Nearly 300 researchers studied the magnetic resonance imaging (MRI) scans from 30,717 individuals from around the world to evaluate genetic data from seven subcortical brain regions and intracranial volume from the scans, in a largest ever analysis of brain structure and genetics in the world.
“Through a large-scale, international data sharing and data-analysis-sharing effort, we were able to actually successfully identify genetic effects on the hippocampus, putamen and other brain regions that no one had ever successfully identified genetics effects on before,” said Jessica Turner of Georgia State University.
The study was undertaken to determine how common genetic variants affect the structure of these seven subcortical brain regions, which are associated with memory, movement, learning and motivation in the brain. Any changes in these brain areas can lead to abnormal behaviour and points to an imminent disease.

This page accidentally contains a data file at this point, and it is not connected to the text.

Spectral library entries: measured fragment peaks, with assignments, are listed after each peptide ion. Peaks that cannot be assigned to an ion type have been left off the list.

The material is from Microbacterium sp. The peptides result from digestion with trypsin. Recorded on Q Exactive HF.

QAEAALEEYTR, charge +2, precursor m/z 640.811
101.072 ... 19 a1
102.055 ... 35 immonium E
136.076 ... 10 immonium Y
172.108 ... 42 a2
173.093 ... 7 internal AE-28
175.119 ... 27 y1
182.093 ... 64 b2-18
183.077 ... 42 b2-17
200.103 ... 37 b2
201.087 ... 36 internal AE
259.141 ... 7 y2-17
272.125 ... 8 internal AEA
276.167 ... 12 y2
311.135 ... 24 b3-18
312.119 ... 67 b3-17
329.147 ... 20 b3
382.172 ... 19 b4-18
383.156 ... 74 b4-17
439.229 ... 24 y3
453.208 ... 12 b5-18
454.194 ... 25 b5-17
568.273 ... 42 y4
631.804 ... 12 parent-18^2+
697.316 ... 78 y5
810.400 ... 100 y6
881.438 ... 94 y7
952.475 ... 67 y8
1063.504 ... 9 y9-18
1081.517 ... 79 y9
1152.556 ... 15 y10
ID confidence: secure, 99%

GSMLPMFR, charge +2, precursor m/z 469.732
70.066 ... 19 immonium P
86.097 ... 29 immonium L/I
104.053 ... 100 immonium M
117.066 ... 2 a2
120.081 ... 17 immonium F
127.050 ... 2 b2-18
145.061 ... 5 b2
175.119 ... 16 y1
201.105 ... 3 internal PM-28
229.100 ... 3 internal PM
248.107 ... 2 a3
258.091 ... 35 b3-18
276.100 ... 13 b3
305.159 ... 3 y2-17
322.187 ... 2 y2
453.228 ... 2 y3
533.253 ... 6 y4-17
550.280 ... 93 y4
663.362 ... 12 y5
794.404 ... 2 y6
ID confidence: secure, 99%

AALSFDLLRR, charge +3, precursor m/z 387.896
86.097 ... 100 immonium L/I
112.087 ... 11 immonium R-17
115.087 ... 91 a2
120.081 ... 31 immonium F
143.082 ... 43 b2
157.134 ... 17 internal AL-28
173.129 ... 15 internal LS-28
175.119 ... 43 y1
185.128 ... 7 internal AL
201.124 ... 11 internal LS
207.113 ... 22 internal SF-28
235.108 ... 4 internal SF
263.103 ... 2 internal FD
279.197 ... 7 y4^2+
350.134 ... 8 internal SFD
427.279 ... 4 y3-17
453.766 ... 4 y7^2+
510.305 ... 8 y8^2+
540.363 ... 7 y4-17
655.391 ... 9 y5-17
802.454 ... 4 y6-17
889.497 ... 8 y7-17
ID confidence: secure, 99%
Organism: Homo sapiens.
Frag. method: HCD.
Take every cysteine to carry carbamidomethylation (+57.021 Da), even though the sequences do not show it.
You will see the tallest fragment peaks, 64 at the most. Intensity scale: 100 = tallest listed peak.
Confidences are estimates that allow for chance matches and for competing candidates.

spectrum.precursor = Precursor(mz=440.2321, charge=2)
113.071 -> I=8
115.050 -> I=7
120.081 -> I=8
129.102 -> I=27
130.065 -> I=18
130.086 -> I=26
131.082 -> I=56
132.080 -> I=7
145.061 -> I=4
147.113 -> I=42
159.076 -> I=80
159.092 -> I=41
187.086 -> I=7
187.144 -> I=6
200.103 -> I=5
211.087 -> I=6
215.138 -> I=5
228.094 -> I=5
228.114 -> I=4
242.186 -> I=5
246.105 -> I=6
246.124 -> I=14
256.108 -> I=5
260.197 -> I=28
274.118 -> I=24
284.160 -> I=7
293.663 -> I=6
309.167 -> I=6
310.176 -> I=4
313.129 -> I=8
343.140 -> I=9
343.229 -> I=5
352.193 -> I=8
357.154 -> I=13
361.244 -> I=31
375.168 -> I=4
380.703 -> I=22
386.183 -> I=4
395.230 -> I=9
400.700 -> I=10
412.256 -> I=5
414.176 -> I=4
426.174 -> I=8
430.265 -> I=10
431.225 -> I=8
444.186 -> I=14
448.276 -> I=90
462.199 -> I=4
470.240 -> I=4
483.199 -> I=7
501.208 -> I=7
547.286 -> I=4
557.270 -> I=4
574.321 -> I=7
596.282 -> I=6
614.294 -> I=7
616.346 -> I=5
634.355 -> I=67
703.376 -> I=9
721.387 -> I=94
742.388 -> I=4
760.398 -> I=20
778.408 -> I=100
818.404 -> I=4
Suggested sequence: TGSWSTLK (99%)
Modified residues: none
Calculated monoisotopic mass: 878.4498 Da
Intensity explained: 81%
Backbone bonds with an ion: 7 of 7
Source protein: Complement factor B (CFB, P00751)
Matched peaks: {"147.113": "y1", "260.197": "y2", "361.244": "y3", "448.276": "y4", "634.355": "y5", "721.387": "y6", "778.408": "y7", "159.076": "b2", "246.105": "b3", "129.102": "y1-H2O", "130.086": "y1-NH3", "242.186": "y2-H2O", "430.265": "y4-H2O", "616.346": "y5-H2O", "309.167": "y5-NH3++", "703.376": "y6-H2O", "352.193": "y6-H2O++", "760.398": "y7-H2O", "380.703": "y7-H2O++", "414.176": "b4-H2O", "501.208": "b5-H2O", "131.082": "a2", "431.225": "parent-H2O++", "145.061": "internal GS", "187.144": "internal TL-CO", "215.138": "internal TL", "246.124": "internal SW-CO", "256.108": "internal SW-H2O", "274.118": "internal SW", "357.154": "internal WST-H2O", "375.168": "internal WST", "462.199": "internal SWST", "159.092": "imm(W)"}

Previous research showed that the brain’s structure was strongly shaped by genetic influences. Identifying genetic variants could provide insight into the causes for variation in human brain development and help to determine how dysfunction in the brain occurs.
“Those are brain regions that we know are involved in various psychiatric and neurodegenerative disorders. In trying to figure out the genetics that make them either larger or smaller, it could have great benefits for understanding mechanisms of these disorders,” Turner concluded.
Their findings have been published in the journal Nature.